It’s heartbreaking. Your clematis vine is growing vigorously and bursting with plump buds, then seemingly overnight some or all of the plant collapses. Flowers, buds, leaves and stems first droop, then blacken and shrivel. It’s called “clematis wilt” and while it may be difficult to eradicate, there are things you can do to control and prevent it. If you had a problem with clematis wilt this summer, autumn is the time to prevent its return.
What It Is The British call it “clematis wilt”, though some American gardening books refer to it as “clematis leaf and stem spot”. I prefer to call it “wilt” because it’s very descriptive of the problem! Fortunately the fungus does not attack the root system, so with care your clematis can return to health.
Clematis wilt is a fungal disease formerly called Ascochyta clematidina, now known as Phoma clematidina. It spreads by spores and is helped along by damp or humid weather. The fungus cuts off the plant’s circulatory system so no water can move through its veins, thus causing the wilt symptoms. The fungus can enter the plant through weakened or damaged stems, or can splash onto stems during watering or heavy rain. Plants that are tangled or that stay wet are even more prone to the fungus. Normally wilt appears in the early to mid-summer when the clematis is growing quickly. On an older plant, the woody portion near the ground is often the first place you will notice wilt.
The dramatically beautiful larger-flowered varieties are, sadly, the most prone to the fungus. Species clematis and the smaller-flowered varieties, such as C. montana, C. macropetala, C. alpina and C. viticella are more resistant to wilt.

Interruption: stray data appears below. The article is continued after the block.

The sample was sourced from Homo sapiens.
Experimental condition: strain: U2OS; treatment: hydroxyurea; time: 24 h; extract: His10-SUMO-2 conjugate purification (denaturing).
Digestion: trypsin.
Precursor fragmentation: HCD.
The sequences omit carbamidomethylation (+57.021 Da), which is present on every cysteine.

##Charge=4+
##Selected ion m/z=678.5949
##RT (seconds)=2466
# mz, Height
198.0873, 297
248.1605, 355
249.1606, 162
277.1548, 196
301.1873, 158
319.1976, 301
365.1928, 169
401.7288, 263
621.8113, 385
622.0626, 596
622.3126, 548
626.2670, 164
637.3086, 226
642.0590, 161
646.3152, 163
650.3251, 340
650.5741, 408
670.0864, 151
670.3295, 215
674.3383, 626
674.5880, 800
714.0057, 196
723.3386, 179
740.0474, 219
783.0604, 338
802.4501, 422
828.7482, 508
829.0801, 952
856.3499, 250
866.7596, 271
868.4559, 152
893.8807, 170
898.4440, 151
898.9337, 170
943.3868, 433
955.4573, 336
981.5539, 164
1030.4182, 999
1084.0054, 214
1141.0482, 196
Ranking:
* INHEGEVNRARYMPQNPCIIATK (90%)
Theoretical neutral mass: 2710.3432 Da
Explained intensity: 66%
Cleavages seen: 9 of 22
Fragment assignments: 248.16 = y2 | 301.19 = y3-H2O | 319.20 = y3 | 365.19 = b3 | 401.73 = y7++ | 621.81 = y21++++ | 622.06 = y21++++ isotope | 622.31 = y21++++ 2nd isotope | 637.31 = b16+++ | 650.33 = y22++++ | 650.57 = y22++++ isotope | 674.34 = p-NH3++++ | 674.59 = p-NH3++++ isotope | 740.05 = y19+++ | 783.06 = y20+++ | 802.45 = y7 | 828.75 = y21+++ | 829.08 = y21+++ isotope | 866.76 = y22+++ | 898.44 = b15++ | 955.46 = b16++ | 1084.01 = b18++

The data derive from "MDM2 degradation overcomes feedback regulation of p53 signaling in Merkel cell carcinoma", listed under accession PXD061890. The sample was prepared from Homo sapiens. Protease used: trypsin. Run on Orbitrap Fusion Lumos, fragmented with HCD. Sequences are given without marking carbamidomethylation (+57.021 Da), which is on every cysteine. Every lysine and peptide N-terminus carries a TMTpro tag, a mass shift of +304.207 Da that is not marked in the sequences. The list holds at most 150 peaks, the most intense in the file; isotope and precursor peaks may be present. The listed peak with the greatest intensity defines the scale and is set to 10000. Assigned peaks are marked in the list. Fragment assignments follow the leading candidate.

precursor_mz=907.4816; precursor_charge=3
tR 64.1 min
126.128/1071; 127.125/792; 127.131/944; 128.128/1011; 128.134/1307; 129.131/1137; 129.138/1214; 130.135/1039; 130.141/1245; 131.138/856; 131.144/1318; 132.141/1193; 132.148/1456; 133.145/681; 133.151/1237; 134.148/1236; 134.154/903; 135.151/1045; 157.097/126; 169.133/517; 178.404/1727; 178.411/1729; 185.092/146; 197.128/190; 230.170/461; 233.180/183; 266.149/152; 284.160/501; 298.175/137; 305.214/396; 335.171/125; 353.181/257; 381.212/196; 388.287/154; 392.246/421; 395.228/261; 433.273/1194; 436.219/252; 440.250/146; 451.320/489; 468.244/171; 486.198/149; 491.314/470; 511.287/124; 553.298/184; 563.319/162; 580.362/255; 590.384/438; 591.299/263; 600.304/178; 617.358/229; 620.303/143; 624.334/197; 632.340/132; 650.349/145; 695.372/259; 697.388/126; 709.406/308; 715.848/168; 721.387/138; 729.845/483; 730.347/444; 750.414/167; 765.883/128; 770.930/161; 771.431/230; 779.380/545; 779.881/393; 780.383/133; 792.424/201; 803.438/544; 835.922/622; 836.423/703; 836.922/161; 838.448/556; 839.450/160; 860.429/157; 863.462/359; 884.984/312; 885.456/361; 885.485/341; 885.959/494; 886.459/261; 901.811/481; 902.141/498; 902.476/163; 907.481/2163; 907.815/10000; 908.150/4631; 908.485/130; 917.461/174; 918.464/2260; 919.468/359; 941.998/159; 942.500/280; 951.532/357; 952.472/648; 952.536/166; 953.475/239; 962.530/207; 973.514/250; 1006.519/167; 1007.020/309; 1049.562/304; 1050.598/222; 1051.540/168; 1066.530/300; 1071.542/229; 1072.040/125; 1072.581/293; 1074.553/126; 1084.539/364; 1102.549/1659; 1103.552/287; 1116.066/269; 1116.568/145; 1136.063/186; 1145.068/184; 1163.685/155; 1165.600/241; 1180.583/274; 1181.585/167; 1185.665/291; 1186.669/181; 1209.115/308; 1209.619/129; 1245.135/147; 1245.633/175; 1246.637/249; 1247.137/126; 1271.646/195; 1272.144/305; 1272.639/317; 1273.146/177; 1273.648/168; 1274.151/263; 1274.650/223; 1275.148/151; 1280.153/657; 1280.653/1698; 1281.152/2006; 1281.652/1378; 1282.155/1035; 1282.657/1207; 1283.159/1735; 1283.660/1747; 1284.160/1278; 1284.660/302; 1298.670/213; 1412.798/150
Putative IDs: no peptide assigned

Wilted leaves on mature Clematis 'Elsa Spaeth'
This young Clematis 'Piilu' was so damaged by wilt that I cut it completely to the soil line. It sent out new growth within two weeks.
How To Treat It At the first sign of wilt, cut the affected stems as close to the ground as possible. Be careful not to injure the healthy stems, especially those near the bottom. Remove any fallen leaves. Needless to say, you shouldn’t put these cuttings on your compost. Keep the roots watered, even after cutting out dead foliage. The fungus can overwinter in the dead foliage, so no matter which type of clematis you have, it is recommended that you remove all remaining growth in the fall. Dipping pruners into a weak bleach solution after each cut will prevent spread of the fungus to other plants. Following good sanitation procedures such as these will remove much of the infectious fungal spores and minimize any future problems. Denise Corkery, senior writer at Chicago Botanic Gardens, does not recommend chemical controls such as fungicide be used as treatment for clematis wilt. 
How to Prevent It It may be impossible to completely prevent clematis wilt. But as with any garden plant, providing the best culture possible will keep your clematis healthy and less susceptible to disease.
1. Site your clematis properly. In the wild, clematis vines scramble over other plants and rocks as they reach for the sun, while their roots remain cool and shaded. You can simulate this natural environment by shading the base of the vine with other plants, a mulch and/or a flat stone. Just make sure not to mulch directly around the stem.
2. Plant deep. Don’t be afraid to plant two sets of leaves under the soil. This will ensure that your clematis grows plenty of underground buds, so even if you must cut affected stems to the ground, the plant will be able to regenerate itself.
3. Provide the right culture. Clematis like a well-drained, evenly moist soil. If your soil is sandy, amend it with peat moss or compost; if clay soil, add compost before planting. Clematis are big feeders, so use an organic fertilizer to keep the soil fertile and rich. In early summer when the plant is full of leaves and buds, keep the soil watered regularly, but not to the point that it is soggy.
4. Furnish support. Clematis stems are brittle and can be damaged by wind. You can help prevent injury by ensuring that your clematis is strongly secured to its support and has plenty of places to attach itself. Train new growth up to the support, manually attaching stems if needed.
After spending 28 years as a teacher and librarian, Gwen Bruno is now a full-time freelance writer residing in suburban Chicago. As a preschooler, she lovingly tended a small patch of weeds in her backyard. Luckily, her parents supported her budding horticultural endeavors, and she's been gardening ever since.